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US employers cut 533,000 jobs, the most in 34 years

Bloomberg  |  Washington 

US slashed payrolls last month at the fastest pace in 34 years as the economy headed for its deepest and longest recession since World War II.

Employers cut 533,000 jobs, bringing losses so far this year to 1.91 million, the Labor Department said on Friday in Washington.

November’s drop exceeded all 73 forecasts in a survey. The unemployment rate rose to 6.7 per cent, the highest level since 1993.

“It’s unbelievable,” said Nariman Behravesh, chief economist at IHS Global Insight in Lexington, Massachusetts. “We’re well on our way to the worst recession of the postwar period.”

The plunge may spur incoming President Barack Obama to come up with an even bigger fiscal stimulus package than economists’ projections of about $700 billion.

Friday’s figures also will add to pressure on the Federal Reserve to take radical steps to revive credit markets and on lawmakers to bail out the auto

“This is a huge downshift, much larger than we thought,” said Jared Bernstein, an economist at the Economic Policy Institute in Washington, who will be Vice President-elect Joe Biden’s chief economist in the new administration. “The upper bound on a stimulus package is going up, not down. As the hole gets larger, the amount you need to fill it gets larger.”

Payrolls are likely to keep sliding into next year as the collapse in credit and slump in spending hurt from General Motors Corp to Citigroup Inc and AT&T Inc Legg Mason Inc, a Baltimore-based fund manager, said today it will eliminate 8 per cent of its workforce.

Obama said in a statement the job loss demonstrates the “urgent” need for a recovery plan and offers an “opportunity to transform our economy” through investments in infrastructure and alternative energy technology.

He aims to save or create 2.5 million jobs over two years.

Stocks sank. The Standard & Poor’s 500 index lost 2.3 percent to 825.51 at 10:11 am in New York.

Payrolls were forecast to drop by 335,000, according to the median estimate in the survey. The jobless rate was projected to rise to 6.8 per cent.

Revisions for September and October increased job losses by 199,000. The October figure was revised to 320,000 from the previous estimate of 240,000. November was the 11th consecutive drop in payrolls.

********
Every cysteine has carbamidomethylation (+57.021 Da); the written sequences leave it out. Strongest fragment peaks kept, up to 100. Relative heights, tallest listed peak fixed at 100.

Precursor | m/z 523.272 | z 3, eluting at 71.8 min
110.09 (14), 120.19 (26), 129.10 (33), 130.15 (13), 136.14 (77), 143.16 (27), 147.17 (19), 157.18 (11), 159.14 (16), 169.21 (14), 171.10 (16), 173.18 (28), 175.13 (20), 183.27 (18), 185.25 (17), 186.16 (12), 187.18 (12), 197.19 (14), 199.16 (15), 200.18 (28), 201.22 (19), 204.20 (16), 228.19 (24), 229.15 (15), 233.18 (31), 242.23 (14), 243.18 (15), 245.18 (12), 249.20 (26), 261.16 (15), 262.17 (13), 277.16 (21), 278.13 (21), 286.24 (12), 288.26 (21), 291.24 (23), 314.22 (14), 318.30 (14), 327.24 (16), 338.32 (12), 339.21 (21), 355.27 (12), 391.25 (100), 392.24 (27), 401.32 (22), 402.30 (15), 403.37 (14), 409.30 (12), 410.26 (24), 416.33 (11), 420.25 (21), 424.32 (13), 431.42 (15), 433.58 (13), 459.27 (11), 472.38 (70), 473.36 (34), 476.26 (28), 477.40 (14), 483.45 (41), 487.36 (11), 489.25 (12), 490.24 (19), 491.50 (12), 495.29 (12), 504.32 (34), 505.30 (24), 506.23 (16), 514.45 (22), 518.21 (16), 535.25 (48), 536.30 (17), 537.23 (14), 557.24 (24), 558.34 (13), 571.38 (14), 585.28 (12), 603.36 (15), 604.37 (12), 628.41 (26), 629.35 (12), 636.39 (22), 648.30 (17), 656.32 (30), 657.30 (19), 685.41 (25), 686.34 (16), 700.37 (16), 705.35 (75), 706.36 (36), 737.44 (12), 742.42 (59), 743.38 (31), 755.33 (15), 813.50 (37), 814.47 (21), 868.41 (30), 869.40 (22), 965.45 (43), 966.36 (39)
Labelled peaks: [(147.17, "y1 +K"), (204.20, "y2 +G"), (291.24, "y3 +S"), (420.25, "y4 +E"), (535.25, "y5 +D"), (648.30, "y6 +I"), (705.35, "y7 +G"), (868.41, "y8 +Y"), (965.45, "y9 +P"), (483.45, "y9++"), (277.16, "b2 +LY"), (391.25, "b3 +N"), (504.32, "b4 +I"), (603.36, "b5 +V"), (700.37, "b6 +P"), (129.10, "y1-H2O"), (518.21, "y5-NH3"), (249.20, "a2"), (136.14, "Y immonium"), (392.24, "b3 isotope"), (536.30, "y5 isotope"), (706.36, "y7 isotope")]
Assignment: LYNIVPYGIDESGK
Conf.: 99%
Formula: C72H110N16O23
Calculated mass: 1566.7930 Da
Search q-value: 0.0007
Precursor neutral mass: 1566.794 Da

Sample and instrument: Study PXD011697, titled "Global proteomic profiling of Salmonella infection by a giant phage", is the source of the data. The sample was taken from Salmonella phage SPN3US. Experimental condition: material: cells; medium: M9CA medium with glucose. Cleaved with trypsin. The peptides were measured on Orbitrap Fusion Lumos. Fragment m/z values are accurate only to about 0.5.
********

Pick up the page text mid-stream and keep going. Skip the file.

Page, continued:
“You are seeing the impact of the lack of credit feeding through to a lot of companies, who are very fearful,” said John Silvia, chief economist at Wachovia Corp in Charlotte, North Carolina, and a former congressional staff economist. “Personal income numbers will be awful. It is going to be a difficult winter for a lot of people.”

Fed Chairman Ben S Bernanke this week outlined unorthodox policy action that officials can take beyond lowering interest rates. One option would be to purchase longer-term Treasuries on the open market to inject more cash into the financial system.

The central bank may also cut its benchmark rate from 1 per cent at its meeting December 15-16 in Washington. HSBC Holdings Inc economists today forecast the Fed will reduce it to zero, emulating the Bank of Japan’s efforts to defeat deflation earlier this decade.

Factory payrolls fell 85,000 after decreasing 104,000 in October, the Labor Department said. The slide would have been even worse without the return of 27,000 striking machinists at Boeing Co Economists had forecast a decline of 100,000 manufacturing jobs. The decrease included a loss of 13,100 jobs in auto manufacturing and parts industries.

US automakers have been particularly hard hit as sales last month dropped to the lowest level in 26 years. The top executives of General Motors, Ford Motor Co and Chrysler LLC this week appealed to Congress for as much as $34 billion in government assistance.

The Ann Arbor, Michigan-based Center for Automotive Research projects that a collapse of GM would lead to job losses totaling 2.5 million, including 1.4 million people in industries not directly tied to manufacturing. Chrysler yesterday announced it had cut 5,last week.

First Published: Sat, December 06 2008. 00:00 IST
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